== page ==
Violence escalates on the Sudan-Ethiopian border after the killing last week of seven Sudanese military personnel and a civilian by militias referred to by Khartoum as Amhara.
On June 27, Sudan recalled its ambassador to Ethiopia, denouncing as an execution the killing of its Sudanese military personnel and civilian, whom were first captured and then barbarically murdered by gunmen.
On the same day, the government in Addis Ababa confirmed the killing of the Sudanese, admitting the incident took place on Ethiopian territory, claiming, however, that the seven soldiers and the civilian had been captured after illegally crossing the border, in what the Ethiopian government described as a joint “raid” with the TPLF forces (https://addisstandard.com/news-ethiopia-regrets-sudanese-soldiers-loss-of-life-vows-to-investigate-as-sudan-accuses-it-of-executing-seven-soldiers/).
Ethiopia vigorously rejected the allegations made by Sudan, claiming that no ENDF units were present in the area, and adding how the incident was part of a strategy aimed at derailing relations between the two countries (https://www.france24.com/en/live-news/20220629-alarm-mounts-over-escalating-ethiopia-sudan-border-tensions).
Also blaming the Amhara Special Forces for the responsibility of the executions and the regional crisis, albeit from a different perspective, was TPLF spokesman Getachew Reda, who on July 1 during an interview openly blamed the Amhara state regional government for the violence, claiming how the killing was part of a specific design aimed at seizing the fertile lands of the al-Fashaga region. Lands that the previous Ethiopian government – when the TPLF was still in power in Addis Ababa – had expressly recognized as part of Sudanese territory (https://borkena.com/2022/07/02/getachew-reda-tplf-makes-sudan-amhara-forces/).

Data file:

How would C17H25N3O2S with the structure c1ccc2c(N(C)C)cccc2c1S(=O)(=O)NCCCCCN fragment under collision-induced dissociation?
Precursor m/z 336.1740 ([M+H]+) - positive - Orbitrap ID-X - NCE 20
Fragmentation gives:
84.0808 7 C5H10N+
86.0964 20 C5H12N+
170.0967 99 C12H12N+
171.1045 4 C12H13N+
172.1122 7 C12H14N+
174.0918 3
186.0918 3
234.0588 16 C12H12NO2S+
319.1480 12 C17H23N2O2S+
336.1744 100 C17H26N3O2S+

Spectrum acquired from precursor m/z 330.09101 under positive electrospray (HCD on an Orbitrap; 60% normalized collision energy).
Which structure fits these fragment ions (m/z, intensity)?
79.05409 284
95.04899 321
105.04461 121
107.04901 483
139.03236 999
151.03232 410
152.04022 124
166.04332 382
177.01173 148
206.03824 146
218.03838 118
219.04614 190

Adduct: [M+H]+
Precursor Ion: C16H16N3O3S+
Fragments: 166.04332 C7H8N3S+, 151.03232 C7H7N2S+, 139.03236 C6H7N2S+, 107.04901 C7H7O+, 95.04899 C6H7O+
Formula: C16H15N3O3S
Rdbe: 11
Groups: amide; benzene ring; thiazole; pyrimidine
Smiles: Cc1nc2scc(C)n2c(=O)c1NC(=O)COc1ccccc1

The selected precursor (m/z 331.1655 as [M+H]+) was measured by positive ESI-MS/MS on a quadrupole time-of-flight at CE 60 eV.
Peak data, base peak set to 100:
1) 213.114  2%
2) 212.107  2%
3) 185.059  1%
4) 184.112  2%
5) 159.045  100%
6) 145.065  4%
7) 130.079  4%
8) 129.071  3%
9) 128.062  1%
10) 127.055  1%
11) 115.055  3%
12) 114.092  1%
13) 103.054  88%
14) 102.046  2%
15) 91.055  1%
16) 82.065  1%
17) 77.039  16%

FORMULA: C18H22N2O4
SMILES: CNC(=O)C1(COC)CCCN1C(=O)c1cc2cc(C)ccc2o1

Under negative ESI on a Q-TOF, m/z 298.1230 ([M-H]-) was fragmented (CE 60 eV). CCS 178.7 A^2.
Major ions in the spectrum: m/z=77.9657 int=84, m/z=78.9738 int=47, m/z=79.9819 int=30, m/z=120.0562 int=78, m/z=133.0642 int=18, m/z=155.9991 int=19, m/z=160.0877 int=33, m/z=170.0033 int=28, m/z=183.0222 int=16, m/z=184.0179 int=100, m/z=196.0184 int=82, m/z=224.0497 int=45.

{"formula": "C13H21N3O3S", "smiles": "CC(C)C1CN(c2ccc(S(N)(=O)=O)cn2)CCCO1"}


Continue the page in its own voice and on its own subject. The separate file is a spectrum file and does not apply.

Despite Addis Ababa’s call to avoid military escalation, however, the Sudanese armed forces launched a military offensive in the al-Fashaga area the next day, aiming to strike and push back across the border what it claims to be Amhara Special Forces units, making extensive use of artillery and aviation.
The Sudanese military operation enabled the Khartoum army to regain control on June 28 of the Kala-Leban, Tesfai Adawi Hills and Barkhat areas, capturing numerous military personnel-described as part of the federal ENDF-and destroying a large number of troop transport vehicles (https://sudantribune.com/article260803/).
The Ethiopian government confirmed the attack, although without providing details about the outcome of the fighting, while accusing Sudan of using heavy weaponry and aviation.
The escalation of violence along the Sudan-Ethiopian border thwarts the efforts of recent months through which both countries had sought a non-confrontational definition of the unresolved dispute over the al-Fashaga area, claimed by Sudan although long inhabited by Ethiopian farmers.
The military crisis of the last week also seems to confirm the Ethiopian federal government’s difficulties in managing the militias of the regional states, and particularly some Amhara units, which are operating increasingly autonomously and independently in pursuit of political and military objectives that have arisen in the aftermath of the Tigray conflict, posing a serious threat to Ethiopia’s national and, more broadly, regional stability.